Before the gold rush: why NY hospitals should not be allowed to dispense their own brands of medical marijuana

Imagine if Pfizer or GSK or any of the largest pharmaceutical manufacturers decided to buy a hospital network, and then dispensed only their own brands of medications to the thousands of patients that come to them for treatment each month.  Cries of “foul” would flood the media channels in an effort to call out the obvious conflict of interest.  So why no similar outrage for NY hospitals that wish to land one of only five licenses to dispense medical marijuana in NY State?

conflict of interest

North Shore LIJ is arguably one of the most dominant medical systems on Long Island, and parts of NY City.  They own community and teaching hospitals, rehabilitation centers and specialty care centers focusing on illnesses such as cancer.  They also own quite a number of doctors as their practice management business offers physicians the chance to offset the high costs of managing a small office in exchange for a percentage of their revenue.  This puts patients squarely in the middle of an ethical dilemma: when the service of care is one and the same as the medicines of care, how will patients know if they are getting the best care?

The current administration set in motion a tricky enterprise when it decided to legalize medical marijuana.  One the one hand, the government wanted to put in place a set of guidelines and restrictions designed to limit abuse and fraud.  On the other hand, many argue that the rules are so restrictive that they may deny access to relief for the very ill people who need it the most.  Let me explain.  In a state with over 20 million citizens, New York will authorize only five licenses, and only four dispensaries per licensee.  That’s one dispensary for every one million people.  Even if only 10% qualify for medical marijuana, that’s 100,000 flooding each dispensary every month. And because the population of NY State is unevenly distributed, that could mean even greater floods in urban areas, or great droughts in rural areas.

Additionally, NY State has defined a “brand” as a fixed ratio of two cannabinoids: tetrahydrocannabinol (THC) and cannabidiol (CBD).  However, the state did not specify the actual milligram amounts, thereby guaranteeing that different licensees each will be producing distinctive combinations of the drug.  This is a good dynamic in any normal market.  Different brands compete with each other; and customers benefit from a freedom of choice.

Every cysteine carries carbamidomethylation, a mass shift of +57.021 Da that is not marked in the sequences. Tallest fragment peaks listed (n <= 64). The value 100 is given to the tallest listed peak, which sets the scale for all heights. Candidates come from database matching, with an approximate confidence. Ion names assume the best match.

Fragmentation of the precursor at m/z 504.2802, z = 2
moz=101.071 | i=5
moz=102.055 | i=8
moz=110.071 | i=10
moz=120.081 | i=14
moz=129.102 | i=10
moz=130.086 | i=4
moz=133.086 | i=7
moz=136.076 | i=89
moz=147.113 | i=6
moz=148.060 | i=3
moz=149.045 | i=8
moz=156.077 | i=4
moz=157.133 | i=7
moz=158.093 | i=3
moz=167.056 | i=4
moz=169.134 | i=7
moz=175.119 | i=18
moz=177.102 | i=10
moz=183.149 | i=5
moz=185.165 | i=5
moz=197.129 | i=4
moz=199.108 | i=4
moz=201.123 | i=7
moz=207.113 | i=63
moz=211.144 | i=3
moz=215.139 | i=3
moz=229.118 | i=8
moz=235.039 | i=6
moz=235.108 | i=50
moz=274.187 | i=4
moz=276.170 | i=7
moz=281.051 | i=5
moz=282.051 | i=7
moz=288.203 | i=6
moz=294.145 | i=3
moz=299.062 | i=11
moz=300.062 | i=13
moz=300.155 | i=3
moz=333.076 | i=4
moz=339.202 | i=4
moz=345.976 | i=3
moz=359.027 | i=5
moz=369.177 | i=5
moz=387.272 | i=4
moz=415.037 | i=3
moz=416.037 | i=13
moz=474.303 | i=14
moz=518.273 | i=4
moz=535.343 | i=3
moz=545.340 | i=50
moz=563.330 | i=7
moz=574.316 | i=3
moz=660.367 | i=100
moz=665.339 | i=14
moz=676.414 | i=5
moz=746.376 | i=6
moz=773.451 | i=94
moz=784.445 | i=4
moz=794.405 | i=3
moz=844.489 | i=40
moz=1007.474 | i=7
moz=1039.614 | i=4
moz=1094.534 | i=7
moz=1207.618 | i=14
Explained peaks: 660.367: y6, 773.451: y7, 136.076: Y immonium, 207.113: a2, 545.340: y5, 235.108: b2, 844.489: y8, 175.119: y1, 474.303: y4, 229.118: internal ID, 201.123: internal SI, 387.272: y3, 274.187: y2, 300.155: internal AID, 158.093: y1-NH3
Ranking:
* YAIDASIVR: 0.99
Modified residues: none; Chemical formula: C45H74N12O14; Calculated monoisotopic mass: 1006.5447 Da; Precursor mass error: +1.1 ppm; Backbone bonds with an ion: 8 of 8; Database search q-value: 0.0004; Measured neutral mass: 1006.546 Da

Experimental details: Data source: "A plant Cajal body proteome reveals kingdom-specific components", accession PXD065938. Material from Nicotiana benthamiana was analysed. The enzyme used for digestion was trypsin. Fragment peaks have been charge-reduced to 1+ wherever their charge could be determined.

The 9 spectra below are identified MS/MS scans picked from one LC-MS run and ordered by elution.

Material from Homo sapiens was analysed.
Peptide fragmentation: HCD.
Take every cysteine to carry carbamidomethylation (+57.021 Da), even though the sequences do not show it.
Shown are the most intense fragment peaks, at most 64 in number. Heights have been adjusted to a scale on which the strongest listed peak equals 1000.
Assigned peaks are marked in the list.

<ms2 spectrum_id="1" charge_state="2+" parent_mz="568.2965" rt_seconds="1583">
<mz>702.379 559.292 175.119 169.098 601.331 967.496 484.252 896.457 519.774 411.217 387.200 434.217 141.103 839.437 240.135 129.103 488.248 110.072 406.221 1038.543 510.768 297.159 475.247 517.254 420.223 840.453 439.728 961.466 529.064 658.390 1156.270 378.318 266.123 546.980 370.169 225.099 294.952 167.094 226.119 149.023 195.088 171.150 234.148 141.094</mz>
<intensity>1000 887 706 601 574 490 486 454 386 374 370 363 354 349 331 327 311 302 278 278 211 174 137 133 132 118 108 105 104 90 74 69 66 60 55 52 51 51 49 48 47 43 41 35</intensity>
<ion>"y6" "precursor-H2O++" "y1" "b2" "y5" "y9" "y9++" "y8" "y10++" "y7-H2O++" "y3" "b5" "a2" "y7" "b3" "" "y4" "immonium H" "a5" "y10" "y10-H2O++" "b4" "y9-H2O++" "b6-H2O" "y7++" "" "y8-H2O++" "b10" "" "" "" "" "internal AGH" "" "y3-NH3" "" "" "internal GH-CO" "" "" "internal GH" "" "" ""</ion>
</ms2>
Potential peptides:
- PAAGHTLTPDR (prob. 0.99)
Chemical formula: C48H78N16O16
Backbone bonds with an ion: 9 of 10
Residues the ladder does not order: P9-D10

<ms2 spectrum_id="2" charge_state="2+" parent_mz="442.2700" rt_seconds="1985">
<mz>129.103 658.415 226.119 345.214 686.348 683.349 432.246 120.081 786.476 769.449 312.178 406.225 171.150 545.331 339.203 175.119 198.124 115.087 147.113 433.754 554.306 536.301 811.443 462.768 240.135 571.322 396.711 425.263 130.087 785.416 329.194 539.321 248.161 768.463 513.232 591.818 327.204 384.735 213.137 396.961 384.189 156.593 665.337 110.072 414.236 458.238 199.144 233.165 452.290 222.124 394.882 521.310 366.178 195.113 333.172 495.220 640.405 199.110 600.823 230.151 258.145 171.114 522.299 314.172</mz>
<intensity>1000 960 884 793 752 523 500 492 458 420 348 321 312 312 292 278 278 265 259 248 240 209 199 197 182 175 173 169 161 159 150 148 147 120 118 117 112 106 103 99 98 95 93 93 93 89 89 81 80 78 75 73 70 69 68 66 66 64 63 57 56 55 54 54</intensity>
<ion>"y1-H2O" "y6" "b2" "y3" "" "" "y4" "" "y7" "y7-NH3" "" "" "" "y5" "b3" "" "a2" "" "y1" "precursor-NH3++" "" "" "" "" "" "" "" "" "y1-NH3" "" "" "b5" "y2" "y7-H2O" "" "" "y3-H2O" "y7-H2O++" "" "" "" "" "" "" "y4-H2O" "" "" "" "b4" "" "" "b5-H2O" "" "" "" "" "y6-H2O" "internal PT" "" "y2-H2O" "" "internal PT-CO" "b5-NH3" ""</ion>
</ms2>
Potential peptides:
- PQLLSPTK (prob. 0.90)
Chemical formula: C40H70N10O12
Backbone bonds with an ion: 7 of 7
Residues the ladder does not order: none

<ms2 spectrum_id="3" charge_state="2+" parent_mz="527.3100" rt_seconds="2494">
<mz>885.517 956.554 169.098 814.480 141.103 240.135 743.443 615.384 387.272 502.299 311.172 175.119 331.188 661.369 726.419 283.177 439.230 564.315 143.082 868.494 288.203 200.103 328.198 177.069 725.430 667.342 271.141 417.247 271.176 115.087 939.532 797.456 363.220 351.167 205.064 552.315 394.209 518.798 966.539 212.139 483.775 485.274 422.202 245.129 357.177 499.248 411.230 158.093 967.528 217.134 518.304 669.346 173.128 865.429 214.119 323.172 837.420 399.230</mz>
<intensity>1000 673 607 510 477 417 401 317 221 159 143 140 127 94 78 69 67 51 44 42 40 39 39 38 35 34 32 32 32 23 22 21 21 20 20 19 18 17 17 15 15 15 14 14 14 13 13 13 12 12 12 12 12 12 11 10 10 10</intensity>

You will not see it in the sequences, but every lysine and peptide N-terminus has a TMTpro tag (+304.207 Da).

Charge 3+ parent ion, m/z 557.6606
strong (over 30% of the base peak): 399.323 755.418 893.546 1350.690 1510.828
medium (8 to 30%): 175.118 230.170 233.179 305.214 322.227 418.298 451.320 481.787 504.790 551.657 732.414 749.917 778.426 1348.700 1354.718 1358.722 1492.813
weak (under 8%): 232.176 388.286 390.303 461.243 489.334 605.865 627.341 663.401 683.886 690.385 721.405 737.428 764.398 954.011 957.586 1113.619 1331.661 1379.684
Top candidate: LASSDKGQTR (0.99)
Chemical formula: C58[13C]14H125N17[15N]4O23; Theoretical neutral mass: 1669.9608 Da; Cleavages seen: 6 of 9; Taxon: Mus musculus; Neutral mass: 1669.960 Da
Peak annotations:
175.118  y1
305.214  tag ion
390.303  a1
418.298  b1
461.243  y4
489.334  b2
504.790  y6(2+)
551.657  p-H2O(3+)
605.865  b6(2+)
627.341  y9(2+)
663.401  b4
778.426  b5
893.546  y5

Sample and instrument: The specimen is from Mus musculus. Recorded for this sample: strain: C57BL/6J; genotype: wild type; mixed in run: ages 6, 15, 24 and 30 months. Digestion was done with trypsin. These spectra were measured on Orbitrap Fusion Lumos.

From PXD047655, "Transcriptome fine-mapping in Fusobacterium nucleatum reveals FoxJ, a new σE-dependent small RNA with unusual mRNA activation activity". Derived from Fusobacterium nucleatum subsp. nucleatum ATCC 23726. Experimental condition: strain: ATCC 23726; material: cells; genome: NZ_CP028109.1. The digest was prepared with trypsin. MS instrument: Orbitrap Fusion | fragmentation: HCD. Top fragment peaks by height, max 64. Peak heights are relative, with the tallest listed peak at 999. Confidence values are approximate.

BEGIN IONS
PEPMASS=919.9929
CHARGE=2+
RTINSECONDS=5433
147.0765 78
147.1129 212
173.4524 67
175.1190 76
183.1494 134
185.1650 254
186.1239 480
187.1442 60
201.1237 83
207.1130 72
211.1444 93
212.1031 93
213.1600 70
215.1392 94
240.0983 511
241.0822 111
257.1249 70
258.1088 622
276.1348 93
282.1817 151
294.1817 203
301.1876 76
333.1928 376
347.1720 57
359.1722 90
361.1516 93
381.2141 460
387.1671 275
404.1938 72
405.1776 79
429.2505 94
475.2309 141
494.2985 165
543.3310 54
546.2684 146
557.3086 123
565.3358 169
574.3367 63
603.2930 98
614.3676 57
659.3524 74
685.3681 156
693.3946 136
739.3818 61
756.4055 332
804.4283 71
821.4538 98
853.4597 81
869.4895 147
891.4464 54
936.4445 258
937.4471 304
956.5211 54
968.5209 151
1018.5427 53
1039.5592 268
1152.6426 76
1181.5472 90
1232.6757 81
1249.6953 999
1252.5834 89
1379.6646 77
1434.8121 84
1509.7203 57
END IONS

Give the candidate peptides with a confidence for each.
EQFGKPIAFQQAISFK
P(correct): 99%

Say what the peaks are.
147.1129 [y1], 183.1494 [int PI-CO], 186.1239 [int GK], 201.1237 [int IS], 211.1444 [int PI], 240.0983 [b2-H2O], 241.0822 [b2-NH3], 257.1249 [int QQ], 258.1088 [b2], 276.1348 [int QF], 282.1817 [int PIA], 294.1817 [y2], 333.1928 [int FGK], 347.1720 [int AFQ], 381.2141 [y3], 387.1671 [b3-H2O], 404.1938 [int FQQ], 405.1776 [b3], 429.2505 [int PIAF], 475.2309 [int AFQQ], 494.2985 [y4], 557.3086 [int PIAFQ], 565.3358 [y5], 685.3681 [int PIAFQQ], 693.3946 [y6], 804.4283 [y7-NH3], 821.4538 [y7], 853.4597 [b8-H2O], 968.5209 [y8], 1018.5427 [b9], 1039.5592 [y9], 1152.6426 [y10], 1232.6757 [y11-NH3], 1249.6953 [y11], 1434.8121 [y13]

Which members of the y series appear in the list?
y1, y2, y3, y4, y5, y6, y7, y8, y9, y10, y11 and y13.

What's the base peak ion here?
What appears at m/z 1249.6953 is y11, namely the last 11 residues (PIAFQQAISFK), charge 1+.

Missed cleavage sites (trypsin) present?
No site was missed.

Not so fast.  Another guideline specifies that no licensee may operate a dispensary in contiguous counties, and must spread their four dispensaries equally among the vast geography that is New York.  Therefore, in some rural markets, a licensee may have a monopoly.  Another way to award a virtual monopoly would be to grant a license to one or two of the giant hospital networks, where patients opting to receive hospital care will have no real option when it comes to the brand of medical marijuana they will get.


In addition to the obvious conflict of interest, there’s also the question of conflicting business models.  The infrastructure for a service brand is vastly different than that of a product brand.  There is no guaranteed connection between being a great movie chain, such as Regal Entertainment or AMC, and being a great producer of films.  It’s one thing to make goods, and wholly another to serve them up.  Hospital networks such as North Shore LIJ have gotten healthcare service down to an efficient and effective science.  It is disingenuous to align their brand of service with a completely unproven brand of medication.  Michael Jordan was a stellar basketball player.  Not so great at baseball.

Considering the virtual monopoly that North Shore LIJ has on doctors and patients in their geographies, and considering the difficult and controversial nature of launching a medical marijuana empire, NY State would do patients a great disservice by awarding them a license at the outset.  It’s not that we don’t trust North Shore LIJ; it’s that the situation itself is not trustworthy.  It took HBO—a premier distributer and broadcaster of other parties’ content—over 25 years to become a premier developer of content.  Let’s not rush to create a monopoly.   It’s called compassionate care for a reason.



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